Jean Bartik enters the Computer History Museum's "Hall of Fellows"

Rikki Kite

ROSE Blog: Rikki's Open Source Exchange

Jun 18, 2008 GMT
Rikki Kite

Today, maddog blogged that Linus Torvalds and Bob Metcalfe will be inducted into the Computer History Museum's Hall of Fellows this October. The museum, located in Mountain View, California, has an impressive list of exhibits, including a collection of computer marketing brochures, early computers and vintage PCs, and the Babbage Engine.

Maddog sent me some exciting news for women in computing, too: Jean Bartik also will be indoctrinated as a new fellow.

Jean Bartik, an ENIAC programmer, already enjoys a spot in the WITI Hall of Fame. According to the WITI site:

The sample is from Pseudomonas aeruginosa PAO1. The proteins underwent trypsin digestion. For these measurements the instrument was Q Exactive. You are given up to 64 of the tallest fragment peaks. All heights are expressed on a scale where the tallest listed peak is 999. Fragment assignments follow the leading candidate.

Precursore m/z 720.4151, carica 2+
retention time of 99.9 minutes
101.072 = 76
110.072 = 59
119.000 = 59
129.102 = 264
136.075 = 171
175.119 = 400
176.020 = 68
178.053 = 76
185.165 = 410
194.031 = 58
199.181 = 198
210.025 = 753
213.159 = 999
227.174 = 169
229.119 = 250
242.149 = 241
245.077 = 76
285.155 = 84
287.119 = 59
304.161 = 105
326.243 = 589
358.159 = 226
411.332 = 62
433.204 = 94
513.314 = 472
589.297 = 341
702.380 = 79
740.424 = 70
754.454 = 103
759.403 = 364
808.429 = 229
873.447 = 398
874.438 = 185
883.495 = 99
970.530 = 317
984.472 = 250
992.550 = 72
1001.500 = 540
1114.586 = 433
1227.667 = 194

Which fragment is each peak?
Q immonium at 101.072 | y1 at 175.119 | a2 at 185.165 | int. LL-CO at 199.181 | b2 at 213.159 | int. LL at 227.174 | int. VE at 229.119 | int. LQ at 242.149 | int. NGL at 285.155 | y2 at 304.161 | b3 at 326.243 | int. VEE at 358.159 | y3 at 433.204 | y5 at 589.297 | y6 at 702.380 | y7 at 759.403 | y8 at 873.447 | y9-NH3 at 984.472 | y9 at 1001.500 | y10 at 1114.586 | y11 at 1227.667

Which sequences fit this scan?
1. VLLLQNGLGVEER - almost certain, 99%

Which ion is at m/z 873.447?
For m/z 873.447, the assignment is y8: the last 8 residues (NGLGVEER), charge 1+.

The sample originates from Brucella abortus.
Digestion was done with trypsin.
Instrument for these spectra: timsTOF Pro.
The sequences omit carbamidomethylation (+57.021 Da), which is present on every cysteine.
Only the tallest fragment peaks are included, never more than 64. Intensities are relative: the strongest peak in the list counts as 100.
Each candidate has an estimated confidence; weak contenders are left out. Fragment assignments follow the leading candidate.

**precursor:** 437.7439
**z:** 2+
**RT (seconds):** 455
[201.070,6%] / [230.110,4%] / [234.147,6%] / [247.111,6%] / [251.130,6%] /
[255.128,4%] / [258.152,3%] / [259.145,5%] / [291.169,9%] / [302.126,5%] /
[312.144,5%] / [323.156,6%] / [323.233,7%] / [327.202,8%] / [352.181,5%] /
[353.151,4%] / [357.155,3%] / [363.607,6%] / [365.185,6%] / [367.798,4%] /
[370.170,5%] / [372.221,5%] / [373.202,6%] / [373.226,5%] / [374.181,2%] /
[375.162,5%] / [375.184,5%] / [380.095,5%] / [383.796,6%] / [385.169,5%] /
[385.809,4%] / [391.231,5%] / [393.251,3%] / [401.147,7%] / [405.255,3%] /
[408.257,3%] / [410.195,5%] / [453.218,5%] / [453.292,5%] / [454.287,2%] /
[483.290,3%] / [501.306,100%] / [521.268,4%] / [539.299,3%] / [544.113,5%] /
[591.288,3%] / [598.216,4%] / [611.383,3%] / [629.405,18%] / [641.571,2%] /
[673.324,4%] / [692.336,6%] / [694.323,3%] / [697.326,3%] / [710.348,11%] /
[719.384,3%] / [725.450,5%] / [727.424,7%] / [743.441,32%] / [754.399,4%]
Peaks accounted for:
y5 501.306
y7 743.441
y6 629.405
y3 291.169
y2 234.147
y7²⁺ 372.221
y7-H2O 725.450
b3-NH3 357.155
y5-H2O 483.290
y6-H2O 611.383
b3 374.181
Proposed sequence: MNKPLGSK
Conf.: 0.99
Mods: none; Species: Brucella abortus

The first programmers started out as "Computers." This was the name given by the Army to a group of over 80 women working at the University of Pennsylvania during World War II calculating ballistics trajectories - complex differential equations - by hand. When the Army agreed to fund an experimental project, the first all-electronic digital computer, six "Computers" were selected in 1945 to be its first programmers. They were Kathleen McNulty Mauchly Antonelli, Jean Jennings Bartik, Frances Snyder Holberton, Marlyn Wescoff Meltzer, Frances Bilas Spence and Ruth Lichterman Teitelbaum.

In December, Computerworld featured Jean as one of its "Unsung Innovators." It's a great article and ends with Jean's advice for women in technology:

Asked whether she has any advice for young women thinking about getting into technology, Bartik suggests, "I just say do what you love. I loved every minute of what I did. If you don't love what you do, what do you have?"

Bartik also quotes her friend and fellow ENIAC programmer, the late Betty Snyder Holberton, as giving some good advice for women at the time: "Look like a girl, act like a lady, think like a man, and work like a dog."

Congratulations to all the new fellows!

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